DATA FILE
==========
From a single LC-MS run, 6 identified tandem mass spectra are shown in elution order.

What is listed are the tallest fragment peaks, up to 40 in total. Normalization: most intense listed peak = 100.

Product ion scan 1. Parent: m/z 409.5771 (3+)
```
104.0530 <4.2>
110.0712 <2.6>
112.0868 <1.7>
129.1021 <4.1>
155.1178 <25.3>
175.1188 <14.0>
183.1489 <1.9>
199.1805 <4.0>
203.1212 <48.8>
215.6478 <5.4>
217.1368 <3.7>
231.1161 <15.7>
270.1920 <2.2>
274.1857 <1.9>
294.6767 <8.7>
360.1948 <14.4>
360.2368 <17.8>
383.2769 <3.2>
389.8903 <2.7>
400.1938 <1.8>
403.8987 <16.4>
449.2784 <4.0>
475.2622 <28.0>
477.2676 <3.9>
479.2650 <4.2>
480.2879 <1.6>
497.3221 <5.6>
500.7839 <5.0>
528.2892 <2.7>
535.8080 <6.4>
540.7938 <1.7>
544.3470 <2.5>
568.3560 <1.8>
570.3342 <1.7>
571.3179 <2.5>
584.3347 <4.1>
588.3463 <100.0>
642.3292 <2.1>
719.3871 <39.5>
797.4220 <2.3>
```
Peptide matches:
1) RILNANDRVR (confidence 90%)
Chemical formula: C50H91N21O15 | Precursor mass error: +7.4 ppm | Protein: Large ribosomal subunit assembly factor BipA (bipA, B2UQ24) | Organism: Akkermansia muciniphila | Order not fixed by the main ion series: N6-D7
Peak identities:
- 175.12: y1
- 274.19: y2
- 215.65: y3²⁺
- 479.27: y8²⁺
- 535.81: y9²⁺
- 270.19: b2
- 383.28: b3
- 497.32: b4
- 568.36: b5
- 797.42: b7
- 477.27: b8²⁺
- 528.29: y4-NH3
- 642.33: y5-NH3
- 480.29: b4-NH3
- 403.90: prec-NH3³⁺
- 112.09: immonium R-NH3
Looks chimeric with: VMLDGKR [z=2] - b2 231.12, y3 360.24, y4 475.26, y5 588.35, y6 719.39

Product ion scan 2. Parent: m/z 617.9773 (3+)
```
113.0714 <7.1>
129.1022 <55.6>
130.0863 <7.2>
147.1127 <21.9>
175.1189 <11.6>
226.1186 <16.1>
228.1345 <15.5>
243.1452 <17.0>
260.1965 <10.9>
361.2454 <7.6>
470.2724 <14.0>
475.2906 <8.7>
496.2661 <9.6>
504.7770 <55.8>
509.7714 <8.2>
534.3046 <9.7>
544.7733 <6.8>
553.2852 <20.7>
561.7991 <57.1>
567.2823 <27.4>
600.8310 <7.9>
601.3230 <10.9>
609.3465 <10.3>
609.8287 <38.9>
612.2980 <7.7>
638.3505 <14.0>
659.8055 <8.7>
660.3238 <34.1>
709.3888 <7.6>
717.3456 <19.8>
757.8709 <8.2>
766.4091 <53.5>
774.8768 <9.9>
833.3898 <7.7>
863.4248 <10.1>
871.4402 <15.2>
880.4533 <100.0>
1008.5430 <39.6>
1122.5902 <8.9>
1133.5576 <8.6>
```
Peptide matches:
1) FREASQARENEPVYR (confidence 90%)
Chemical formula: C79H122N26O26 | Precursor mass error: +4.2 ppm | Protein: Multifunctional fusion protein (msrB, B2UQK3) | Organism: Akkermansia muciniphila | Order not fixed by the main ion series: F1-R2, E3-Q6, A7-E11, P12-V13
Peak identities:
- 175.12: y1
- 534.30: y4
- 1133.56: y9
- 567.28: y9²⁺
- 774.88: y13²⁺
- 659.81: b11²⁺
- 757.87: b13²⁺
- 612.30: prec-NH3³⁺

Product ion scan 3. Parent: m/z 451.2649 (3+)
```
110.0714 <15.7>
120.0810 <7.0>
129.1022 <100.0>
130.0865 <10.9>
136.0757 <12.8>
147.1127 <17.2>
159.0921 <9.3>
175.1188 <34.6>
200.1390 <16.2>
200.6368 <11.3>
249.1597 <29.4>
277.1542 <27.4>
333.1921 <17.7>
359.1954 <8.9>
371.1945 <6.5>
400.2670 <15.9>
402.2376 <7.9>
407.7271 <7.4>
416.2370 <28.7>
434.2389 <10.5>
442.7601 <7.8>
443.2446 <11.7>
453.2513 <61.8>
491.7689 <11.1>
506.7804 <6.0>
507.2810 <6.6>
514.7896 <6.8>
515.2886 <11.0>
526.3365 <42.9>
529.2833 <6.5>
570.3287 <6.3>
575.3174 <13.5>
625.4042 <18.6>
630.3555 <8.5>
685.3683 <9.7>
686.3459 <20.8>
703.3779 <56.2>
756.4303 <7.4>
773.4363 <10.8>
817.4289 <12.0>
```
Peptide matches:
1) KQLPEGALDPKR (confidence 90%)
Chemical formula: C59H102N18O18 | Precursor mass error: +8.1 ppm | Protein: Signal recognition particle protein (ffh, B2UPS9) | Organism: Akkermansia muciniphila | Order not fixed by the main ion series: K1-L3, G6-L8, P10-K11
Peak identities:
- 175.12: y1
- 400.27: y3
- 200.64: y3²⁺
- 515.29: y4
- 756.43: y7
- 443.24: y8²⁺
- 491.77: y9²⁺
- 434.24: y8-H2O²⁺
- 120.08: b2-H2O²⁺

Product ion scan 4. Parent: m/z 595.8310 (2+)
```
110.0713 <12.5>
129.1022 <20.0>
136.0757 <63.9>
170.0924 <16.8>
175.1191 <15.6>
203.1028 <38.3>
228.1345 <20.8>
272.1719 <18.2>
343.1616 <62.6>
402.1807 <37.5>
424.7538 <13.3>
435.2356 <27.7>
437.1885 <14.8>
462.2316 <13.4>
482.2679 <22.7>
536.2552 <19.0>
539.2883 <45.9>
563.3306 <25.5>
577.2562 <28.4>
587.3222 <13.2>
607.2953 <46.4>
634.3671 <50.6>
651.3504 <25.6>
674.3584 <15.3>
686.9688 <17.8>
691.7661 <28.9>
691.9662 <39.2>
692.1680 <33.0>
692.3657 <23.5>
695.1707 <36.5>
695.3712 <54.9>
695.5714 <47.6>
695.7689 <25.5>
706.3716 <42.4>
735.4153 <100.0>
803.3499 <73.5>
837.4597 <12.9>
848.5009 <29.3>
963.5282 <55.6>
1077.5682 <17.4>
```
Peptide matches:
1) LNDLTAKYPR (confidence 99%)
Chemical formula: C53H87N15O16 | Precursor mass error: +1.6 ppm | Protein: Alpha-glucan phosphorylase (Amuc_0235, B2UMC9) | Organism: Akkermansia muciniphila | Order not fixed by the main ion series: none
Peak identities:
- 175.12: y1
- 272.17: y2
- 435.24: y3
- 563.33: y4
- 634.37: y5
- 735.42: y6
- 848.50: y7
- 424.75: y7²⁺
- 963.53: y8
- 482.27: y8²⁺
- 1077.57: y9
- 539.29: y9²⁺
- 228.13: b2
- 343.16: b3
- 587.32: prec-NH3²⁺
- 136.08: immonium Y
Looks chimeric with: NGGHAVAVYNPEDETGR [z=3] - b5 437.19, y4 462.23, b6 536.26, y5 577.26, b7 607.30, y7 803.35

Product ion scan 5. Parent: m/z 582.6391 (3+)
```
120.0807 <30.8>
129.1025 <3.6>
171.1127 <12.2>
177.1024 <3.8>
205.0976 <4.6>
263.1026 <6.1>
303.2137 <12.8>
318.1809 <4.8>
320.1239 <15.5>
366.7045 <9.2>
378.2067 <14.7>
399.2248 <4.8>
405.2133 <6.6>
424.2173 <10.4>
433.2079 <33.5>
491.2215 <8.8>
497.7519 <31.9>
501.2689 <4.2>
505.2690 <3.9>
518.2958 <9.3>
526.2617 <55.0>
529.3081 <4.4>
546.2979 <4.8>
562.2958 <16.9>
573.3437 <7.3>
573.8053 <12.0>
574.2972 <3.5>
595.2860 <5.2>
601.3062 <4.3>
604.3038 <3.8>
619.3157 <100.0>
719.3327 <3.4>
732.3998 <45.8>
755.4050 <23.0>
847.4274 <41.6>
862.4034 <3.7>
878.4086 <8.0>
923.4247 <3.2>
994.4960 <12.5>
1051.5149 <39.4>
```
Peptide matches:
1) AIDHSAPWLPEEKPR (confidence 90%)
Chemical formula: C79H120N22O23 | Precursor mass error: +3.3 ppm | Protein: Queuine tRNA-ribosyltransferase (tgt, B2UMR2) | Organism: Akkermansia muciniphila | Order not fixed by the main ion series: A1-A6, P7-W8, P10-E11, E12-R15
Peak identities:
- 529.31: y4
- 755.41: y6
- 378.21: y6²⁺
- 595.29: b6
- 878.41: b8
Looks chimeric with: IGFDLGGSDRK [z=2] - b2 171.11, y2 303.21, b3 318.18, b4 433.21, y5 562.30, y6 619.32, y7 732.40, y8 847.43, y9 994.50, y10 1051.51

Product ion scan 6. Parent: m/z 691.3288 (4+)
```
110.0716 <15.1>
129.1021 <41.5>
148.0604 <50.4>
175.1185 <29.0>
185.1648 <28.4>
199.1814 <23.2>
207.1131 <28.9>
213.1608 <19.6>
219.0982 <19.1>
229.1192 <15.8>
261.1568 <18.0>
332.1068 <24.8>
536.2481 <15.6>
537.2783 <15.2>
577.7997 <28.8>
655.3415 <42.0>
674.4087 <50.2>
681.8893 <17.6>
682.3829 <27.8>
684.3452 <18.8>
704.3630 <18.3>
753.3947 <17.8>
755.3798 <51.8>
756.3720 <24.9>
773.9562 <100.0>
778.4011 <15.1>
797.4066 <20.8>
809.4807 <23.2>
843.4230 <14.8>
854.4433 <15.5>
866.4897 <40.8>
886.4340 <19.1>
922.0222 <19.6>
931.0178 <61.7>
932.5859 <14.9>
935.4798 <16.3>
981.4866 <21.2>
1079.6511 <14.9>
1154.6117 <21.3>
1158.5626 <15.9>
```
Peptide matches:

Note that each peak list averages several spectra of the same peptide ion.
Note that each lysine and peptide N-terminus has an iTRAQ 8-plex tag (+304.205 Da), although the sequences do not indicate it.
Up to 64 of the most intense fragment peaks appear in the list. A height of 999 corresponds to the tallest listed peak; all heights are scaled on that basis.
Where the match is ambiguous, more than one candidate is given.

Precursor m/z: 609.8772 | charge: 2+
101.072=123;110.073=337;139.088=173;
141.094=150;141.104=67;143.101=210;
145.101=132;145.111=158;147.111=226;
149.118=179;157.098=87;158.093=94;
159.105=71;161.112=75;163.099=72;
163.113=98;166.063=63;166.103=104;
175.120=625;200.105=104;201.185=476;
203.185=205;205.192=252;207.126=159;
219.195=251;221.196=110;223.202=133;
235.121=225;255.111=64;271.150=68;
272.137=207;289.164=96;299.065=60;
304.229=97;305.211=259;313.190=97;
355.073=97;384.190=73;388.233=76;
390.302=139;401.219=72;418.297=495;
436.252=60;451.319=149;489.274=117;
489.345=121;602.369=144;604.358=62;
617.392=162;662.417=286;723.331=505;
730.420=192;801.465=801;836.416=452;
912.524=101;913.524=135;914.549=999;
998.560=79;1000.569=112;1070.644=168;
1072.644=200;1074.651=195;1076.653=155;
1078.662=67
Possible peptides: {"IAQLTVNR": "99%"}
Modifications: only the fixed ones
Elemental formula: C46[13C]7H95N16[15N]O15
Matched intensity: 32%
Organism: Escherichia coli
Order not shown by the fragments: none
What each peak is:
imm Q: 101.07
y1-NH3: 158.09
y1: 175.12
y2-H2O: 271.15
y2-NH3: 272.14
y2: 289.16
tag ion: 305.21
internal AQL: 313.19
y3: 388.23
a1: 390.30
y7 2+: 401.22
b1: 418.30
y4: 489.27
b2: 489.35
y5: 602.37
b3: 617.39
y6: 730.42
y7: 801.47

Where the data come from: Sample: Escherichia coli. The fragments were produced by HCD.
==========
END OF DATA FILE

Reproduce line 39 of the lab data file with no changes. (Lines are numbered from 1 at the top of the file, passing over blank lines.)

571.3179 <2.5>